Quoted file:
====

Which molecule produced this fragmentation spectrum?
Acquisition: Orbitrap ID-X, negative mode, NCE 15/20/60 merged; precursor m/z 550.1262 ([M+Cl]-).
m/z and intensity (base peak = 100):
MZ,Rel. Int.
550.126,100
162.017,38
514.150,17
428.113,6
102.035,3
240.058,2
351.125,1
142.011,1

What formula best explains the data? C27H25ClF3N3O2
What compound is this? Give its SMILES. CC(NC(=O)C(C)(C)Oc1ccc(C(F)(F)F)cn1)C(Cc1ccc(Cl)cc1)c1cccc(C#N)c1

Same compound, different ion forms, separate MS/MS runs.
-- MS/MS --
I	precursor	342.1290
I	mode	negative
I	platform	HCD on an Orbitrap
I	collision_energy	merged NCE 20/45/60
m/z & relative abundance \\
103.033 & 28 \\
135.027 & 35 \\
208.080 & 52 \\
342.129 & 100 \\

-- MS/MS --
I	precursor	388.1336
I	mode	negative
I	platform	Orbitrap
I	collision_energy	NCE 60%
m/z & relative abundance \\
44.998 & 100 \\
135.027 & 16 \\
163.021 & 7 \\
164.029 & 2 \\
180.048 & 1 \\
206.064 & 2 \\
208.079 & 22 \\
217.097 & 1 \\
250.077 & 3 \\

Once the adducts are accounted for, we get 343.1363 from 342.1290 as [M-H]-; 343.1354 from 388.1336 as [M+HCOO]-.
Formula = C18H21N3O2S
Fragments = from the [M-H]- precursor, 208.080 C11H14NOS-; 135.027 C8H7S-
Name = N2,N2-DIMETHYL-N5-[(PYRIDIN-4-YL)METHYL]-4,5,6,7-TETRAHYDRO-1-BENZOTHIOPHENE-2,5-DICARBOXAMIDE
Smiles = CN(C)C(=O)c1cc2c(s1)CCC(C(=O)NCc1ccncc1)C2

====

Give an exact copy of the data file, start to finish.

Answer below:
Which molecule produced this fragmentation spectrum?
Acquisition: Orbitrap ID-X, negative mode, NCE 15/20/60 merged; precursor m/z 550.1262 ([M+Cl]-).
m/z and intensity (base peak = 100):
MZ,Rel. Int.
550.126,100
162.017,38
514.150,17
428.113,6
102.035,3
240.058,2
351.125,1
142.011,1

What formula best explains the data? C27H25ClF3N3O2
What compound is this? Give its SMILES. CC(NC(=O)C(C)(C)Oc1ccc(C(F)(F)F)cn1)C(Cc1ccc(Cl)cc1)c1cccc(C#N)c1

Same compound, different ion forms, separate MS/MS runs.
-- MS/MS --
I	precursor	342.1290
I	mode	negative
I	platform	HCD on an Orbitrap
I	collision_energy	merged NCE 20/45/60
m/z & relative abundance \\
103.033 & 28 \\
135.027 & 35 \\
208.080 & 52 \\
342.129 & 100 \\

-- MS/MS --
I	precursor	388.1336
I	mode	negative
I	platform	Orbitrap
I	collision_energy	NCE 60%
m/z & relative abundance \\
44.998 & 100 \\
135.027 & 16 \\
163.021 & 7 \\
164.029 & 2 \\
180.048 & 1 \\
206.064 & 2 \\
208.079 & 22 \\
217.097 & 1 \\
250.077 & 3 \\

Once the adducts are accounted for, we get 343.1363 from 342.1290 as [M-H]-; 343.1354 from 388.1336 as [M+HCOO]-.
Formula = C18H21N3O2S
Fragments = from the [M-H]- precursor, 208.080 C11H14NOS-; 135.027 C8H7S-
Name = N2,N2-DIMETHYL-N5-[(PYRIDIN-4-YL)METHYL]-4,5,6,7-TETRAHYDRO-1-BENZOTHIOPHENE-2,5-DICARBOXAMIDE
Smiles = CN(C)C(=O)c1cc2c(s1)CCC(C(=O)NCc1ccncc1)C2